David admitted he wasn't very conscious about the practical parts of life. His mother had waited on him, his brother and their father, so he wasn't accustomed to thinking about — much less doing — household chores. Perhaps because he was smart in school and was the youngest child, he was his mother's pet. Both his parents worked full time, but his mother also did all the housework and managed the family. When he thought about it, he could see why his mother might be "irritable," and admitted that everyone in the family tried to keep a low profile so she wouldn't "get angry" (which, of course, she already was).

It seemed to me that David was re-creating his relationship with his mother. Emma was taken for granted in doing all the housework, and his only responsibility was to succeed in school/work. He hadn't considered that Emma was as smart as he was, accustomed to using her brain, and not at all interested in managing a house. She also wanted an equal partner in conscious responsibility, not a son. Emma was getting "irritable," and David, true to his pattern, was trying to keep her from "getting angry" (which she already was).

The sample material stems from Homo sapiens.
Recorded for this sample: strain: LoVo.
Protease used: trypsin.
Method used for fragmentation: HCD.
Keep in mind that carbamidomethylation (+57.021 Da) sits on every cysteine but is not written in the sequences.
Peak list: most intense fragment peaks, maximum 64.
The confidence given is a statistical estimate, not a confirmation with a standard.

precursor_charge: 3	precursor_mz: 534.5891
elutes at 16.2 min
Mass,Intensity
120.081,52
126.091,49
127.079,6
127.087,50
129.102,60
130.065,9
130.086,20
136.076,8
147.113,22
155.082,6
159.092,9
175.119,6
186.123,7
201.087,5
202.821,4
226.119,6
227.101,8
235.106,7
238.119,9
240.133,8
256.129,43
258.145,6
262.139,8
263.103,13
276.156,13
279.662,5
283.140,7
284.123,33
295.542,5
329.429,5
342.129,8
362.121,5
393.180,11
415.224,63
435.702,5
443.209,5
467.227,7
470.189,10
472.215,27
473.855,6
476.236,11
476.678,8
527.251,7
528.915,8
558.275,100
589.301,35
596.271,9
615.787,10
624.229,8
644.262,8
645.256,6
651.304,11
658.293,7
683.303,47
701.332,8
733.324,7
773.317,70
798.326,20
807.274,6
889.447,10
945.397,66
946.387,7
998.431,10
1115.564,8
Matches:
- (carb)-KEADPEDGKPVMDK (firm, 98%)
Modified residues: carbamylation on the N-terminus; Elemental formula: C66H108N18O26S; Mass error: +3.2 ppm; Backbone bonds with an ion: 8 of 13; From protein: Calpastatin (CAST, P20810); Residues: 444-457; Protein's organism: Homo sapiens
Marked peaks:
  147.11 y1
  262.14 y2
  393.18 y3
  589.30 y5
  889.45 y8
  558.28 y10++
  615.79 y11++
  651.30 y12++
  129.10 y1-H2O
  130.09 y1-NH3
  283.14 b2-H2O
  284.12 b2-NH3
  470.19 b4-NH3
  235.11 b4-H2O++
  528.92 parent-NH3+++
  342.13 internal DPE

Although David hadn't minded Emma's emotional distress when they lived in separate cities, he was minding it now. He had to hear about it all the time; it took much longer to calm her down, when he could, and often he couldn't. There would be days in a row during which she kept crying, trying to explain to him why she was so miserable.

He wanted to understand, but he was running out of patience. And he was confused, because now he couldn't seem to lift her spirits. "I get the feeling that I'm helping Emma cope — I help her get through the moment," he said, "but nothing I do or say seems to heal her."